An island steeped in cultural reverence and historical significance, Kaho‘olawe has long been a wahi pana, a sacred and storied place for Native Hawaiians. Referred to as Kohe Mālamalama o Kanaloa, Kaho‘olawe is dedicated to one of the four major Hawaiian gods, Kanaloa, the deity associated with voyaging, the deep sea, and marine life.
A center for celestial navigation training, cultural and religious practices, and agriculture, Kaho‘olawe’s history is notoriously marked by a controversial era of intense U.S. military target practice and operation training that brought forth strong opposition, protests, and a movement to end the bombings and restore Kaho‘olawe.
Today, Kaho‘olawe is a site of healing and a beacon for cultural preservation.
To commemorate the past, present, and future of Kaho‘olawe, Maui Ocean Center has recently unveiled its latest exhibit, Kaho‘olawe: A Story of History and Healing. Created in collaboration with the Kaho‘olawe Island Reserve Commission (KIRC), the new exhibit features previously-displayed exhibit content used in the Ke Aloha Kupa’a I Ka ‘Āina (Steadfast Love for the Land) exhibit at the Smithsonian Museum in Washington, D.C. and the Kaho‘olawe: Rebirth of a Sacred Hawaiian Island exhibit at the Bishop Museum, Oahu.
These exhibits played a part in a large-scale effort to raise awareness and garner support to end nearly half a century of military bombing and training campaigns on Kaho‘olawe. After years of protests and litigation put forward by the Protect Kaho‘olawe ‘Ohana, the order to end the bombing of Kaho‘olawe was announced in 1990. KIRC was formed to manage the Kaho‘olawe Island Reserve while held in trust for a future Native Hawaiian sovereign entity.
Maui Ocean Center has supplemented these historic exhibit pieces with additional insight into Kaho‘olawe’s role in navigation, the marine life that inhabit its waters, and the role and progress generated by KIRC and volunteers, the latter of which will have an on-site presence within the exhibit. Designed to show the power of change, both good and bad, the exhibit follows the timeline of Kaho‘olawe’s development from the first settlement to current restoration projects.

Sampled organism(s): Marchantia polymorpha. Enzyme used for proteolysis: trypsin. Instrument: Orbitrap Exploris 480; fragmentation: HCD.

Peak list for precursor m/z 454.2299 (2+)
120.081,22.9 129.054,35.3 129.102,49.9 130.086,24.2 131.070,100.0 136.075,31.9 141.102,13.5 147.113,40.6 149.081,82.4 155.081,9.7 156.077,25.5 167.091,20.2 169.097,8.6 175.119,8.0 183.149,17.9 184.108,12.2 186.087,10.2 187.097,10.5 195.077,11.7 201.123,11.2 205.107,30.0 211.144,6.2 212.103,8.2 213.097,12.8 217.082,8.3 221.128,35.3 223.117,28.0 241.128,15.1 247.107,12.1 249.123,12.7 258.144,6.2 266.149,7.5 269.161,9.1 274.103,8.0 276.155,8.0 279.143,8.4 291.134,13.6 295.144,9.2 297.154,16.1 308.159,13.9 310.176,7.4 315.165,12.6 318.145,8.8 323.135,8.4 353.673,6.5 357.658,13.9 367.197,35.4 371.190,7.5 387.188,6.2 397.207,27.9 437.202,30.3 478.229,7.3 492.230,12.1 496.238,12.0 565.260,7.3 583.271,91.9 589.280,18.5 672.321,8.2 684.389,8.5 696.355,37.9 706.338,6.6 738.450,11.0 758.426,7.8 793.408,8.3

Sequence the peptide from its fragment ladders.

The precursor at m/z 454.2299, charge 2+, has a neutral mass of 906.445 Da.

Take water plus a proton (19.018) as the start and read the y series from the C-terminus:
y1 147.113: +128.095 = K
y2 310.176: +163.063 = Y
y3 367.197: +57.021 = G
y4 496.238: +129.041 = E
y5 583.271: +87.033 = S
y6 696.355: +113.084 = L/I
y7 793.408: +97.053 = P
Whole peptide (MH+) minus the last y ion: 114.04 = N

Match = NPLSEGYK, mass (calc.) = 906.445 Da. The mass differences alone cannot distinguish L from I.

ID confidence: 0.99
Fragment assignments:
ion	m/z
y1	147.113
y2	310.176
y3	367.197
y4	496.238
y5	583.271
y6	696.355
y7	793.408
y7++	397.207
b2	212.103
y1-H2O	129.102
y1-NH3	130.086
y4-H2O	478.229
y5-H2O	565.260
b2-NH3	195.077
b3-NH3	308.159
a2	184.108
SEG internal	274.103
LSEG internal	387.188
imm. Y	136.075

Upon entering, guests are greeted with a recording of the Oli Kāhea and Oli Komo, a cultural protocol used to ask for permission when approaching Kaho‘olawe. The first steps into the exhibit brings guests to a 360-degree representation of Pu‘u Moa‘ulaiki, a hilltop used to train navigators with panoramic views of major ocean currents, neighbor islands, and constellations. From this vantage point, many describe Kanaloa’s kinolau (physical manifestation) of the he‘e (squid, octopus) – eight tentacles stretch out through the ocean channels and islands of Hawai‘i while the head of the octopus lies at Moa‘ulaiki.
The exhibit’s chronological storyline consists of chapters that introduce the island’s geography, pre-contact settlements, ten of the island’s major wahi pana, the history between the U.S. and Native Hawaiian relations, cultural significance and role in today’s perpetuation of Hawaiian culture, and the hope for the future of Kaho‘olawe. The exhibit features archival photography, historical newspaper clippings, an interactive exhibit of the island, and a coastal cliff with key Hawaiian marine species.
Through this storyline, guests can see both the hurt mankind has caused and the attempts to heal the island environmentally, culturally, and spiritually. With the goal of creating further awareness of the culture, geography, history, and restoration of the island, the exhibit evokes the power and capacity to effect change and hope for the future of Kaho‘olawe.